The Doctor is…Online?
By Earl Whipple
Is your doc blogging? New technology is reshaping the health landscape, enabling healthcare professionals to directly connect with the public, their patients and each other. With that in mind, I’ve compiled the first “AstraZeneca Health Connections Collection” – a list of resources that have caught my eye and I want to share with you. Today’s Collection focuses on online physician engagement.
Would you blog with your doctor? What do you think of the selections below? Take a moment to comment and let me know what you think.
1) NPR’s “Shots” Health blog: In a recent post, Chao Deng writes about physicians communicating with patients via email. Deng acknowledges the convenience of email but also notes that low usage of email between physicians and patients is not surprising given caution about patients’ health information when responding.
2) The Wall Street Journal Health blog: This Katherine Hobson post discusses the Mayo Clinic’s* innovative approach to digital health care through the launch of a Center for Social Media, which will expand social media tools for staff, physicians and patients.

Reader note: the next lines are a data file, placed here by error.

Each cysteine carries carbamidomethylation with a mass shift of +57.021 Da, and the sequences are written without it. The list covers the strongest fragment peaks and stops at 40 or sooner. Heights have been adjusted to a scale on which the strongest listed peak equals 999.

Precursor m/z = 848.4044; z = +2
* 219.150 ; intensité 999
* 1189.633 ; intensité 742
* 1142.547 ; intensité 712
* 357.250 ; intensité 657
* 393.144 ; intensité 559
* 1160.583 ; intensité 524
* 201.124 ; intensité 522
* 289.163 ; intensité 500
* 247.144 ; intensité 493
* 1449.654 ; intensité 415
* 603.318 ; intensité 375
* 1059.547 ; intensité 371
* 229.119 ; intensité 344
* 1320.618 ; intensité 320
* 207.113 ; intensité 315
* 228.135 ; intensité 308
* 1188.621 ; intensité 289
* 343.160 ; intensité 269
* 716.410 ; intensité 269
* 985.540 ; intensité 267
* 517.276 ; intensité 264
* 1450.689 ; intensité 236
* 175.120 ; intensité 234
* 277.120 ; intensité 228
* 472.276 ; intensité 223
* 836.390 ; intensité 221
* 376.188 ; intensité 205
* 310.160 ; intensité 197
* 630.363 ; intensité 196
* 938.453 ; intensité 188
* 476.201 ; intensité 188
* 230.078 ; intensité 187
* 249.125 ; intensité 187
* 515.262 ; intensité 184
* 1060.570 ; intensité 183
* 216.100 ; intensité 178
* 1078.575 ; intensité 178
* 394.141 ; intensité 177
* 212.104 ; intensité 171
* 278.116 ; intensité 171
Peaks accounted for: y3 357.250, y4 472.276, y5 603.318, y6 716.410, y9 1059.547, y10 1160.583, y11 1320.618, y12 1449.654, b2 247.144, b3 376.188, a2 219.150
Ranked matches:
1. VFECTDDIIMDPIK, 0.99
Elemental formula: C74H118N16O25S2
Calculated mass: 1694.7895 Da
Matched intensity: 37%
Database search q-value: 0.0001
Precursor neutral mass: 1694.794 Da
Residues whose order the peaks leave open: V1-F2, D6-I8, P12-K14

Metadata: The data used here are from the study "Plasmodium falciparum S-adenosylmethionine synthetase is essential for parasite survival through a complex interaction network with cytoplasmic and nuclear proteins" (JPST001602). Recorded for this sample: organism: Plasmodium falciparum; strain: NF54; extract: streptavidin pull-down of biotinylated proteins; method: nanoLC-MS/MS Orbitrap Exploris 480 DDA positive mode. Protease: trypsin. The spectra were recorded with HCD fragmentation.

3) The Get Better Health blog: Featured blogger Dr. Westby Fisher ‘s Doctors and Social Media post takes up the argument that social media may not be the best way for physicians to interact with patients, but may be perfect for interacting with colleagues.
4) KevinMD: Dr. Walter van den Broek blogs about the potential dangers associated with physician use of social networking sites, including potential breaches of privacy and confidentiality.
5) 33 Charts blog: Dr. Bryan Vartabedian poses his thoughts around Why Few Doctors Blog, and suggests reasons ranging from ignorance about social technology for facilitating dialogue to a greater attraction to the “fast moving streams” of Twitter and Facebook.
*Disclosure: AstraZeneca and the Mayo Clinic have business relationships in place related to AstraZeneca clinical trials and the Mayo Clinic is compensated to manage one of AstraZeneca’s employee health programs. AstraZeneca has also financially supported medical education programs at the Mayo Clinic.